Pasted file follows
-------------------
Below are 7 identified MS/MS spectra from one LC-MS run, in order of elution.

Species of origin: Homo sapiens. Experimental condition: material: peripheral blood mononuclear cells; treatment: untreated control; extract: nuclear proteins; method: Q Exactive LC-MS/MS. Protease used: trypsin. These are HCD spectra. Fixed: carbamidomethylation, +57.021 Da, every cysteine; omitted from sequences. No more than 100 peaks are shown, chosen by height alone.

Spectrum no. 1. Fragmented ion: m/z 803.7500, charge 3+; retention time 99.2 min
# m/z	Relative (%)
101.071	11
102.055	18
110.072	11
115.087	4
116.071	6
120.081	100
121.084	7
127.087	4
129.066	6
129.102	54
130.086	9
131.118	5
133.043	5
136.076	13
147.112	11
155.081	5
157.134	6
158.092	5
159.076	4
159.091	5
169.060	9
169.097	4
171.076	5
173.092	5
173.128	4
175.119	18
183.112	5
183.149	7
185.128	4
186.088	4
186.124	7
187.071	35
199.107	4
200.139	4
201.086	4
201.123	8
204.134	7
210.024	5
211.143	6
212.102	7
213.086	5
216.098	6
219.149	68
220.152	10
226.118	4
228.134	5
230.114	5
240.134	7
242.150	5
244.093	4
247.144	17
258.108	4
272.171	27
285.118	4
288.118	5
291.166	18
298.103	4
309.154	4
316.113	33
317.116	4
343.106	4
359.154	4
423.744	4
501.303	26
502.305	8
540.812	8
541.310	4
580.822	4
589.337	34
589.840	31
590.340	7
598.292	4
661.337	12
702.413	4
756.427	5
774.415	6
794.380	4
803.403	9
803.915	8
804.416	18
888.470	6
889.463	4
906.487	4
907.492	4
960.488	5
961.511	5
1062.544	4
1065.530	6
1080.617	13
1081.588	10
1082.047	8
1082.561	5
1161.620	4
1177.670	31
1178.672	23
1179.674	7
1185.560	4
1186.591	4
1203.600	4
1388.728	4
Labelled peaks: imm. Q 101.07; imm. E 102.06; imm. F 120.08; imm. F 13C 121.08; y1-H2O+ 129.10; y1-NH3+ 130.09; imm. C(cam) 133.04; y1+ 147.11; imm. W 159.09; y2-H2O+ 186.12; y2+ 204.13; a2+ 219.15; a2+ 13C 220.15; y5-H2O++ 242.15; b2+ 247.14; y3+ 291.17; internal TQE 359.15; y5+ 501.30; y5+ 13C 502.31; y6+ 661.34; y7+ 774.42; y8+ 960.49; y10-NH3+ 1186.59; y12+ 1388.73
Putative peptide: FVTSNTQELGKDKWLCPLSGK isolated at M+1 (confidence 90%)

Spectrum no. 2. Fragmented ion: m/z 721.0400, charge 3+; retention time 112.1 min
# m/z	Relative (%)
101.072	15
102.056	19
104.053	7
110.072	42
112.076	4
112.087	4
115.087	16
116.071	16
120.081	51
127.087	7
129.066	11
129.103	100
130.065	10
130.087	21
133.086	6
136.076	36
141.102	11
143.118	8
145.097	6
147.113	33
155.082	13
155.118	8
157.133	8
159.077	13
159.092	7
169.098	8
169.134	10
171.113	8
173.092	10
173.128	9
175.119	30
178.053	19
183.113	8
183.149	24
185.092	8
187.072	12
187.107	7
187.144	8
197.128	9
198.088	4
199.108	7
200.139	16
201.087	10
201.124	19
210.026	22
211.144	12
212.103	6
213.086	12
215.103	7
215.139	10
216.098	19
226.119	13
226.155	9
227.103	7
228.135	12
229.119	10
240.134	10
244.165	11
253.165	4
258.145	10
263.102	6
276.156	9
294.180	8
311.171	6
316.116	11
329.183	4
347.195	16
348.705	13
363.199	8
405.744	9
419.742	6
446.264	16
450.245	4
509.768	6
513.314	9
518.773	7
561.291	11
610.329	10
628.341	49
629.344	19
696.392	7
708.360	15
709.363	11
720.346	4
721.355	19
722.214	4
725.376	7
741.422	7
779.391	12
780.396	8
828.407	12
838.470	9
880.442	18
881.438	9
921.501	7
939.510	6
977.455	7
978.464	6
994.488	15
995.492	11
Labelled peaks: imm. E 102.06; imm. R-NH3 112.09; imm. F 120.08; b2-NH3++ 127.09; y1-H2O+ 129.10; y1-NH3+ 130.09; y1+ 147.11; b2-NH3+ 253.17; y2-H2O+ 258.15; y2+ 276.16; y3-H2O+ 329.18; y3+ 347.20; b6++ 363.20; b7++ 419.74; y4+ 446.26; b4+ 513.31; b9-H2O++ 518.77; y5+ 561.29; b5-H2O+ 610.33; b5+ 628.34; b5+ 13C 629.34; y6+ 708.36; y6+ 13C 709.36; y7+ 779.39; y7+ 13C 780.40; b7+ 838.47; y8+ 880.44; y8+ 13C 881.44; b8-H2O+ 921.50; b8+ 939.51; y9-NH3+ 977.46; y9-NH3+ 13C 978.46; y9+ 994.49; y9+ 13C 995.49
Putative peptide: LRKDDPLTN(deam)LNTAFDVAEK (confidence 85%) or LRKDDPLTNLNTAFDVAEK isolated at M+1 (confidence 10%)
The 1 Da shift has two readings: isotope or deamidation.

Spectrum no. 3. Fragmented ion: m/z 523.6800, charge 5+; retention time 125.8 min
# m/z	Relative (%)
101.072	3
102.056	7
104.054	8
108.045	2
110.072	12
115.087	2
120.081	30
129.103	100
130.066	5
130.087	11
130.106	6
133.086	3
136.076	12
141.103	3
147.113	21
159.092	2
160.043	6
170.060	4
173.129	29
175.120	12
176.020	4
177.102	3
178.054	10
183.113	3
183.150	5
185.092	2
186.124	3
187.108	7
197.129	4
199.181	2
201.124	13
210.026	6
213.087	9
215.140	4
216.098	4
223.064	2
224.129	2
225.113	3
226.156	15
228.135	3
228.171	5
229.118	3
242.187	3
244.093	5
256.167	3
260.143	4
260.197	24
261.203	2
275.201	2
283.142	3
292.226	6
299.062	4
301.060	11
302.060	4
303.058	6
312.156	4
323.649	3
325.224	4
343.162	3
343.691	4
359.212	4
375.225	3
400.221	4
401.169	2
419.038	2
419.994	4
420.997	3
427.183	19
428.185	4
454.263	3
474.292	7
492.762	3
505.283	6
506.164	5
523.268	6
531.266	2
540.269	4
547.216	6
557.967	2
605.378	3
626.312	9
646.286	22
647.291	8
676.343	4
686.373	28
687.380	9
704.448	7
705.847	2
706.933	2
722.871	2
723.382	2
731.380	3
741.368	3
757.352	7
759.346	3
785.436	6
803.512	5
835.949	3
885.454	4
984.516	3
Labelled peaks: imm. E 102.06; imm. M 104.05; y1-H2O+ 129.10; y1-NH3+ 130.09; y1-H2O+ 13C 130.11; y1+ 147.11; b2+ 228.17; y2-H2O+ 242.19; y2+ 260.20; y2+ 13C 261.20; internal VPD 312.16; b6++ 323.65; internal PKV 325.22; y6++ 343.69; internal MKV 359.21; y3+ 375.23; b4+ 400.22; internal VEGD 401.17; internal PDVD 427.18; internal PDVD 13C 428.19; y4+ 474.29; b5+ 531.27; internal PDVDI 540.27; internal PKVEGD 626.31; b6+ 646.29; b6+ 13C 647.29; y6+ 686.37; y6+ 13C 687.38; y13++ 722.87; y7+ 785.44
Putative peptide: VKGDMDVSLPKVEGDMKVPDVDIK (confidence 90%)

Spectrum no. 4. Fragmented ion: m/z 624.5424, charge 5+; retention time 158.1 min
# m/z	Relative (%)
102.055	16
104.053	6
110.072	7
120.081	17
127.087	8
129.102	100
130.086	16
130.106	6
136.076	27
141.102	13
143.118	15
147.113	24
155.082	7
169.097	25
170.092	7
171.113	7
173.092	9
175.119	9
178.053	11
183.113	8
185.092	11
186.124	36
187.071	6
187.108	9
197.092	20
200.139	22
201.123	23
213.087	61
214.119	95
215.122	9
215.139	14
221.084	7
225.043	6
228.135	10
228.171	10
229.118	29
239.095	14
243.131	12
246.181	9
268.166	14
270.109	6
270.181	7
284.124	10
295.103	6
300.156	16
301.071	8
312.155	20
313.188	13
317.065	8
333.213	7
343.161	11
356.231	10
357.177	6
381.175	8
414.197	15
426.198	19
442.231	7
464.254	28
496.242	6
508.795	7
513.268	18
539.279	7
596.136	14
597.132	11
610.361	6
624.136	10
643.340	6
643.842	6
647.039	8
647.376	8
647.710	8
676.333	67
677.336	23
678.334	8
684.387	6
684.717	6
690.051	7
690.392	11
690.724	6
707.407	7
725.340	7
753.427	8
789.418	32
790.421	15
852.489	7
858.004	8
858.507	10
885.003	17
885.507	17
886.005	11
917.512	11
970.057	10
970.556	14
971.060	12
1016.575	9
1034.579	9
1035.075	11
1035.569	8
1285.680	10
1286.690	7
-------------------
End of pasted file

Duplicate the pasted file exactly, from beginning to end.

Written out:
Below are 7 identified MS/MS spectra from one LC-MS run, in order of elution.

Species of origin: Homo sapiens. Experimental condition: material: peripheral blood mononuclear cells; treatment: untreated control; extract: nuclear proteins; method: Q Exactive LC-MS/MS. Protease used: trypsin. These are HCD spectra. Fixed: carbamidomethylation, +57.021 Da, every cysteine; omitted from sequences. No more than 100 peaks are shown, chosen by height alone.

Spectrum no. 1. Fragmented ion: m/z 803.7500, charge 3+; retention time 99.2 min
# m/z	Relative (%)
101.071	11
102.055	18
110.072	11
115.087	4
116.071	6
120.081	100
121.084	7
127.087	4
129.066	6
129.102	54
130.086	9
131.118	5
133.043	5
136.076	13
147.112	11
155.081	5
157.134	6
158.092	5
159.076	4
159.091	5
169.060	9
169.097	4
171.076	5
173.092	5
173.128	4
175.119	18
183.112	5
183.149	7
185.128	4
186.088	4
186.124	7
187.071	35
199.107	4
200.139	4
201.086	4
201.123	8
204.134	7
210.024	5
211.143	6
212.102	7
213.086	5
216.098	6
219.149	68
220.152	10
226.118	4
228.134	5
230.114	5
240.134	7
242.150	5
244.093	4
247.144	17
258.108	4
272.171	27
285.118	4
288.118	5
291.166	18
298.103	4
309.154	4
316.113	33
317.116	4
343.106	4
359.154	4
423.744	4
501.303	26
502.305	8
540.812	8
541.310	4
580.822	4
589.337	34
589.840	31
590.340	7
598.292	4
661.337	12
702.413	4
756.427	5
774.415	6
794.380	4
803.403	9
803.915	8
804.416	18
888.470	6
889.463	4
906.487	4
907.492	4
960.488	5
961.511	5
1062.544	4
1065.530	6
1080.617	13
1081.588	10
1082.047	8
1082.561	5
1161.620	4
1177.670	31
1178.672	23
1179.674	7
1185.560	4
1186.591	4
1203.600	4
1388.728	4
Labelled peaks: imm. Q 101.07; imm. E 102.06; imm. F 120.08; imm. F 13C 121.08; y1-H2O+ 129.10; y1-NH3+ 130.09; imm. C(cam) 133.04; y1+ 147.11; imm. W 159.09; y2-H2O+ 186.12; y2+ 204.13; a2+ 219.15; a2+ 13C 220.15; y5-H2O++ 242.15; b2+ 247.14; y3+ 291.17; internal TQE 359.15; y5+ 501.30; y5+ 13C 502.31; y6+ 661.34; y7+ 774.42; y8+ 960.49; y10-NH3+ 1186.59; y12+ 1388.73
Putative peptide: FVTSNTQELGKDKWLCPLSGK isolated at M+1 (confidence 90%)

Spectrum no. 2. Fragmented ion: m/z 721.0400, charge 3+; retention time 112.1 min
# m/z	Relative (%)
101.072	15
102.056	19
104.053	7
110.072	42
112.076	4
112.087	4
115.087	16
116.071	16
120.081	51
127.087	7
129.066	11
129.103	100
130.065	10
130.087	21
133.086	6
136.076	36
141.102	11
143.118	8
145.097	6
147.113	33
155.082	13
155.118	8
157.133	8
159.077	13
159.092	7
169.098	8
169.134	10
171.113	8
173.092	10
173.128	9
175.119	30
178.053	19
183.113	8
183.149	24
185.092	8
187.072	12
187.107	7
187.144	8
197.128	9
198.088	4
199.108	7
200.139	16
201.087	10
201.124	19
210.026	22
211.144	12
212.103	6
213.086	12
215.103	7
215.139	10
216.098	19
226.119	13
226.155	9
227.103	7
228.135	12
229.119	10
240.134	10
244.165	11
253.165	4
258.145	10
263.102	6
276.156	9
294.180	8
311.171	6
316.116	11
329.183	4
347.195	16
348.705	13
363.199	8
405.744	9
419.742	6
446.264	16
450.245	4
509.768	6
513.314	9
518.773	7
561.291	11
610.329	10
628.341	49
629.344	19
696.392	7
708.360	15
709.363	11
720.346	4
721.355	19
722.214	4
725.376	7
741.422	7
779.391	12
780.396	8
828.407	12
838.470	9
880.442	18
881.438	9
921.501	7
939.510	6
977.455	7
978.464	6
994.488	15
995.492	11
Labelled peaks: imm. E 102.06; imm. R-NH3 112.09; imm. F 120.08; b2-NH3++ 127.09; y1-H2O+ 129.10; y1-NH3+ 130.09; y1+ 147.11; b2-NH3+ 253.17; y2-H2O+ 258.15; y2+ 276.16; y3-H2O+ 329.18; y3+ 347.20; b6++ 363.20; b7++ 419.74; y4+ 446.26; b4+ 513.31; b9-H2O++ 518.77; y5+ 561.29; b5-H2O+ 610.33; b5+ 628.34; b5+ 13C 629.34; y6+ 708.36; y6+ 13C 709.36; y7+ 779.39; y7+ 13C 780.40; b7+ 838.47; y8+ 880.44; y8+ 13C 881.44; b8-H2O+ 921.50; b8+ 939.51; y9-NH3+ 977.46; y9-NH3+ 13C 978.46; y9+ 994.49; y9+ 13C 995.49
Putative peptide: LRKDDPLTN(deam)LNTAFDVAEK (confidence 85%) or LRKDDPLTNLNTAFDVAEK isolated at M+1 (confidence 10%)
The 1 Da shift has two readings: isotope or deamidation.

Spectrum no. 3. Fragmented ion: m/z 523.6800, charge 5+; retention time 125.8 min
# m/z	Relative (%)
101.072	3
102.056	7
104.054	8
108.045	2
110.072	12
115.087	2
120.081	30
129.103	100
130.066	5
130.087	11
130.106	6
133.086	3
136.076	12
141.103	3
147.113	21
159.092	2
160.043	6
170.060	4
173.129	29
175.120	12
176.020	4
177.102	3
178.054	10
183.113	3
183.150	5
185.092	2
186.124	3
187.108	7
197.129	4
199.181	2
201.124	13
210.026	6
213.087	9
215.140	4
216.098	4
223.064	2
224.129	2
225.113	3
226.156	15
228.135	3
228.171	5
229.118	3
242.187	3
244.093	5
256.167	3
260.143	4
260.197	24
261.203	2
275.201	2
283.142	3
292.226	6
299.062	4
301.060	11
302.060	4
303.058	6
312.156	4
323.649	3
325.224	4
343.162	3
343.691	4
359.212	4
375.225	3
400.221	4
401.169	2
419.038	2
419.994	4
420.997	3
427.183	19
428.185	4
454.263	3
474.292	7
492.762	3
505.283	6
506.164	5
523.268	6
531.266	2
540.269	4
547.216	6
557.967	2
605.378	3
626.312	9
646.286	22
647.291	8
676.343	4
686.373	28
687.380	9
704.448	7
705.847	2
706.933	2
722.871	2
723.382	2
731.380	3
741.368	3
757.352	7
759.346	3
785.436	6
803.512	5
835.949	3
885.454	4
984.516	3
Labelled peaks: imm. E 102.06; imm. M 104.05; y1-H2O+ 129.10; y1-NH3+ 130.09; y1-H2O+ 13C 130.11; y1+ 147.11; b2+ 228.17; y2-H2O+ 242.19; y2+ 260.20; y2+ 13C 261.20; internal VPD 312.16; b6++ 323.65; internal PKV 325.22; y6++ 343.69; internal MKV 359.21; y3+ 375.23; b4+ 400.22; internal VEGD 401.17; internal PDVD 427.18; internal PDVD 13C 428.19; y4+ 474.29; b5+ 531.27; internal PDVDI 540.27; internal PKVEGD 626.31; b6+ 646.29; b6+ 13C 647.29; y6+ 686.37; y6+ 13C 687.38; y13++ 722.87; y7+ 785.44
Putative peptide: VKGDMDVSLPKVEGDMKVPDVDIK (confidence 90%)

Spectrum no. 4. Fragmented ion: m/z 624.5424, charge 5+; retention time 158.1 min
# m/z	Relative (%)
102.055	16
104.053	6
110.072	7
120.081	17
127.087	8
129.102	100
130.086	16
130.106	6
136.076	27
141.102	13
143.118	15
147.113	24
155.082	7
169.097	25
170.092	7
171.113	7
173.092	9
175.119	9
178.053	11
183.113	8
185.092	11
186.124	36
187.071	6
187.108	9
197.092	20
200.139	22
201.123	23
213.087	61
214.119	95
215.122	9
215.139	14
221.084	7
225.043	6
228.135	10
228.171	10
229.118	29
239.095	14
243.131	12
246.181	9
268.166	14
270.109	6
270.181	7
284.124	10
295.103	6
300.156	16
301.071	8
312.155	20
313.188	13
317.065	8
333.213	7
343.161	11
356.231	10
357.177	6
381.175	8
414.197	15
426.198	19
442.231	7
464.254	28
496.242	6
508.795	7
513.268	18
539.279	7
596.136	14
597.132	11
610.361	6
624.136	10
643.340	6
643.842	6
647.039	8
647.376	8
647.710	8
676.333	67
677.336	23
678.334	8
684.387	6
684.717	6
690.051	7
690.392	11
690.724	6
707.407	7
725.340	7
753.427	8
789.418	32
790.421	15
852.489	7
858.004	8
858.507	10
885.003	17
885.507	17
886.005	11
917.512	11
970.057	10
970.556	14
971.060	12
1016.575	9
1034.579	9
1035.075	11
1035.569	8
1285.680	10
1286.690	7